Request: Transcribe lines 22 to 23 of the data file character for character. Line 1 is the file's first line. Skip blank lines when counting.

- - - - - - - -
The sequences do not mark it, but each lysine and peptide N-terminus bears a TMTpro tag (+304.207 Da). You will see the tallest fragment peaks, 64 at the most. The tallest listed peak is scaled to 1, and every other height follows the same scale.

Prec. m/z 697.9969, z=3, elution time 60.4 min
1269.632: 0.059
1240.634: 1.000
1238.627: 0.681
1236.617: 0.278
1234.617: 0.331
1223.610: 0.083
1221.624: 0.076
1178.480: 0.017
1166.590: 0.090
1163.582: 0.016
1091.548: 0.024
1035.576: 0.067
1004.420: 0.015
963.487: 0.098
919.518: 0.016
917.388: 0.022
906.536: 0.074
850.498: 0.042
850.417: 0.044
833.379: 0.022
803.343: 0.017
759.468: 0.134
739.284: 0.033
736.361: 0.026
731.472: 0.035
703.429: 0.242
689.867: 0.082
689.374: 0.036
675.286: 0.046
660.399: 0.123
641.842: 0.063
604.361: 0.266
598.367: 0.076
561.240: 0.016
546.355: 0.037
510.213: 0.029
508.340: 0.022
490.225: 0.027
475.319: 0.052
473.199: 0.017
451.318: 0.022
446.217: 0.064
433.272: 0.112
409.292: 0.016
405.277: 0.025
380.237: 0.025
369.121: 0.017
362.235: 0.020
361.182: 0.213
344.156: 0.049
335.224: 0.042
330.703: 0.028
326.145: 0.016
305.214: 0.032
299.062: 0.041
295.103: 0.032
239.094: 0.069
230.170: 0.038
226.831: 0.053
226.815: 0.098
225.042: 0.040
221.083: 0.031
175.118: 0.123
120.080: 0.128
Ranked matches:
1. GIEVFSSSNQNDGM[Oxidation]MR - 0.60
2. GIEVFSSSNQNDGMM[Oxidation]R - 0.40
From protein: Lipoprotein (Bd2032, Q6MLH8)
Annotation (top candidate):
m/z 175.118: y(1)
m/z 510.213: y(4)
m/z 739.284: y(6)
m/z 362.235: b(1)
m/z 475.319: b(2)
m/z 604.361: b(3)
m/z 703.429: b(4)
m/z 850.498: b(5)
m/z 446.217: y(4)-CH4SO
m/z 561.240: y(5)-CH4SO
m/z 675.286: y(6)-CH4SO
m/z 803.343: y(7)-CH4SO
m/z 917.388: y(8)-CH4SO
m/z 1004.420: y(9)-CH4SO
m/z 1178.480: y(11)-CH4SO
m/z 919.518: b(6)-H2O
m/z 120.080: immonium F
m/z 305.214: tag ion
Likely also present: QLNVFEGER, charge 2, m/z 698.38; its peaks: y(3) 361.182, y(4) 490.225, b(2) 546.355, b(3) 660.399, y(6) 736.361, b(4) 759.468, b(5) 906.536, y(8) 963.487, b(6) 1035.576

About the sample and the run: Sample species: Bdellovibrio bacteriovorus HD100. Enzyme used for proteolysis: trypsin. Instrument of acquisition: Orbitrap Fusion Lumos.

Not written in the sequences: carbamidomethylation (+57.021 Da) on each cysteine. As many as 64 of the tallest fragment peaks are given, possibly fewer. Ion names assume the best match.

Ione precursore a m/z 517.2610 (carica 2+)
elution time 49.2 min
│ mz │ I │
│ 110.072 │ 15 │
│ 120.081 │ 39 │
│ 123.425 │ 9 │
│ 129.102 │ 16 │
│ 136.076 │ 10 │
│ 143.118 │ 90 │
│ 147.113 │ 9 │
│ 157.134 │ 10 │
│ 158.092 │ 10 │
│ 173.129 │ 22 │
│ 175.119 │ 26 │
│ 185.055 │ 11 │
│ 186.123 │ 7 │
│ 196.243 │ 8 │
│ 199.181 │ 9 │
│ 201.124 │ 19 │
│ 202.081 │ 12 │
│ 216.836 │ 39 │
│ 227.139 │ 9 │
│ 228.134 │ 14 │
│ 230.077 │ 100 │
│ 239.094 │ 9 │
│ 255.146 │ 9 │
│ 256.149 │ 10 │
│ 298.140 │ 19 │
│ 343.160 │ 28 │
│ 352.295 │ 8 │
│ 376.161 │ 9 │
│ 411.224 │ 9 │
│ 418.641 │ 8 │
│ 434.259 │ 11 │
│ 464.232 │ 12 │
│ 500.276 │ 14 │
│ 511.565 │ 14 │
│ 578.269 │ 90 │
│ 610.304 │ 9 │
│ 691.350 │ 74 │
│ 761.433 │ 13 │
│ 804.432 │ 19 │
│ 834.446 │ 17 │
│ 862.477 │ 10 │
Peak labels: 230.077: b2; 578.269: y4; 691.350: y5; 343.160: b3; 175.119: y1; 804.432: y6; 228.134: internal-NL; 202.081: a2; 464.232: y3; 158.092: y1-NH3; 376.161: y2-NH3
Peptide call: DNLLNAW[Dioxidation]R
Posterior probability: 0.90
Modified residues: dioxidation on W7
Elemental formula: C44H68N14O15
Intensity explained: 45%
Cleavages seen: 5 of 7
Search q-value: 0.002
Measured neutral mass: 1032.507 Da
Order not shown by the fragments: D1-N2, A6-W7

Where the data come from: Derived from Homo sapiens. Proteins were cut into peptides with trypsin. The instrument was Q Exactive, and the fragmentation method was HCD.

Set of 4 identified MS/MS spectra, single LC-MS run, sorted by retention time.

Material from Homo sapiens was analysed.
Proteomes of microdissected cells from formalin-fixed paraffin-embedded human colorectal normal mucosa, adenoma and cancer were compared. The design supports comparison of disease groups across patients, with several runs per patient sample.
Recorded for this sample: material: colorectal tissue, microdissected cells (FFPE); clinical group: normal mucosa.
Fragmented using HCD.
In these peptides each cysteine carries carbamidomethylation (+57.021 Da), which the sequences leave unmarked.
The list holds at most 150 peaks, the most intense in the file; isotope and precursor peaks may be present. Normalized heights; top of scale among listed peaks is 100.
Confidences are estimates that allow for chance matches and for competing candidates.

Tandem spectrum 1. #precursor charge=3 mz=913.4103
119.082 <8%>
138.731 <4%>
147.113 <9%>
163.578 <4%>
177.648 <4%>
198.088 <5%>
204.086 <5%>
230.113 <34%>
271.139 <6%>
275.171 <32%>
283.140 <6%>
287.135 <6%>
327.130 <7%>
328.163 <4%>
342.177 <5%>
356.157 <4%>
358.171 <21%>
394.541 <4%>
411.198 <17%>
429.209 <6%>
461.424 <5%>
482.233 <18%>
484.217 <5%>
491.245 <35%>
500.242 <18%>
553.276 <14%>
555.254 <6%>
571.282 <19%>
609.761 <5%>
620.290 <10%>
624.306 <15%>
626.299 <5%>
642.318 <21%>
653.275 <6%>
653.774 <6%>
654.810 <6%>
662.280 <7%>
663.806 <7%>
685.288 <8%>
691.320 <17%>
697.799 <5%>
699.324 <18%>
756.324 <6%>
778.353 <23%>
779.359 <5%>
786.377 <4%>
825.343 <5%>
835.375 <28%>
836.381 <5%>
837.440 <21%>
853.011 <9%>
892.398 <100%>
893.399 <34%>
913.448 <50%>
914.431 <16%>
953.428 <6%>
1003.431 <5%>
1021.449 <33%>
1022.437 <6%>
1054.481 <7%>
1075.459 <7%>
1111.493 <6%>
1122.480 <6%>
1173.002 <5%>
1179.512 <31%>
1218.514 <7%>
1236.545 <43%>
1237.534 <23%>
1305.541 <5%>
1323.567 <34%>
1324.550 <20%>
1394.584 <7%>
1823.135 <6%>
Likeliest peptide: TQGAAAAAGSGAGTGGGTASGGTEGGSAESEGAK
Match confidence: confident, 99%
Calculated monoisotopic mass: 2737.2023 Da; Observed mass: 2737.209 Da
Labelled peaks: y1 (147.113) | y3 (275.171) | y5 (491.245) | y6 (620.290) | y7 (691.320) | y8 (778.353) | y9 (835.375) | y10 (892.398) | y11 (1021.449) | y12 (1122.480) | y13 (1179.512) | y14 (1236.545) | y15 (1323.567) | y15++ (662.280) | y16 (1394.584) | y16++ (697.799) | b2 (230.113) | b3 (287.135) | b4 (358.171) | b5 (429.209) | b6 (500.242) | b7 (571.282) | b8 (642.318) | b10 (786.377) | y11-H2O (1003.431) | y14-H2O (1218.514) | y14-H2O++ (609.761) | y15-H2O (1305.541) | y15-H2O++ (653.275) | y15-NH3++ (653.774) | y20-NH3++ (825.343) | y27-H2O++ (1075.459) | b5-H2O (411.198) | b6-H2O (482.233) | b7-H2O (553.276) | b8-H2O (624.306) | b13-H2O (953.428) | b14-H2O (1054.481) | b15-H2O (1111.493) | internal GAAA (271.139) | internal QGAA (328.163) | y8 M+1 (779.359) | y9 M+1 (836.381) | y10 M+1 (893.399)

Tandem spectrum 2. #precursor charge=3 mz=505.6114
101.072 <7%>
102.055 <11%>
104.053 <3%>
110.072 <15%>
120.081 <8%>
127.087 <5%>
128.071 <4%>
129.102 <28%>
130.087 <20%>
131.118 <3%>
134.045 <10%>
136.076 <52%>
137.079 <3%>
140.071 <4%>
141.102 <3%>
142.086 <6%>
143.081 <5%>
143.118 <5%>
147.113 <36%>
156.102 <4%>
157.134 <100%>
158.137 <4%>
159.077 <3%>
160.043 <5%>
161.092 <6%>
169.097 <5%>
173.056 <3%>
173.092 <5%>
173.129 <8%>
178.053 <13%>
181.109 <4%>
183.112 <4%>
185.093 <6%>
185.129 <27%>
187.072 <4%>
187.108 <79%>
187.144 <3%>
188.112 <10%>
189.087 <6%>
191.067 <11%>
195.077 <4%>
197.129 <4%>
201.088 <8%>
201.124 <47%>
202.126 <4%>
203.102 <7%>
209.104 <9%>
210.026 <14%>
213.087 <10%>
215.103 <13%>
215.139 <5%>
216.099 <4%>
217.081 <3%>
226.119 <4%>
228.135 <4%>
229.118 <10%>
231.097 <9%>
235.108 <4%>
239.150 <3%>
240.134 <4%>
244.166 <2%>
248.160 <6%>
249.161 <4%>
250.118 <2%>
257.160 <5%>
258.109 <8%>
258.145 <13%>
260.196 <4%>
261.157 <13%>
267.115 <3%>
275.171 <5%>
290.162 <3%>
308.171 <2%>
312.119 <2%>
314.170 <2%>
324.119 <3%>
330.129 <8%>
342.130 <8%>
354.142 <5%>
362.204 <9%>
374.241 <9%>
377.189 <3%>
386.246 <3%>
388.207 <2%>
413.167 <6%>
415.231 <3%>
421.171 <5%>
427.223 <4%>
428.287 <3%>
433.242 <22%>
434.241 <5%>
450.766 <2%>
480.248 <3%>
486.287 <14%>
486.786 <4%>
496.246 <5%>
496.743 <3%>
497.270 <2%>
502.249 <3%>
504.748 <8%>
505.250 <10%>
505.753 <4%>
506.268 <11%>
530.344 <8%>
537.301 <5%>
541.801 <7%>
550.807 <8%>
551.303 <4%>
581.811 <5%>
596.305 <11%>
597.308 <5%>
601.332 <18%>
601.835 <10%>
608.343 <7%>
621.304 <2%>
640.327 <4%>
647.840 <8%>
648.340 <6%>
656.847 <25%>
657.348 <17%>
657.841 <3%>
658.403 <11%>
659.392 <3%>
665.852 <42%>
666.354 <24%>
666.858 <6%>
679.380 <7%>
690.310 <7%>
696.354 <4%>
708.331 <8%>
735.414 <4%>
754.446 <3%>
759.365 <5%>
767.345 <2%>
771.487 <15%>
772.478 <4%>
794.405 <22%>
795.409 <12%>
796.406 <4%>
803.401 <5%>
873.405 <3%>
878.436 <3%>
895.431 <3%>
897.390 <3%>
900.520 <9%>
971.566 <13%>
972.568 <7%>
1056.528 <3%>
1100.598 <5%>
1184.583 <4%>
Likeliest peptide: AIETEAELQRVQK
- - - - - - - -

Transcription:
833.379: 0.022
803.343: 0.017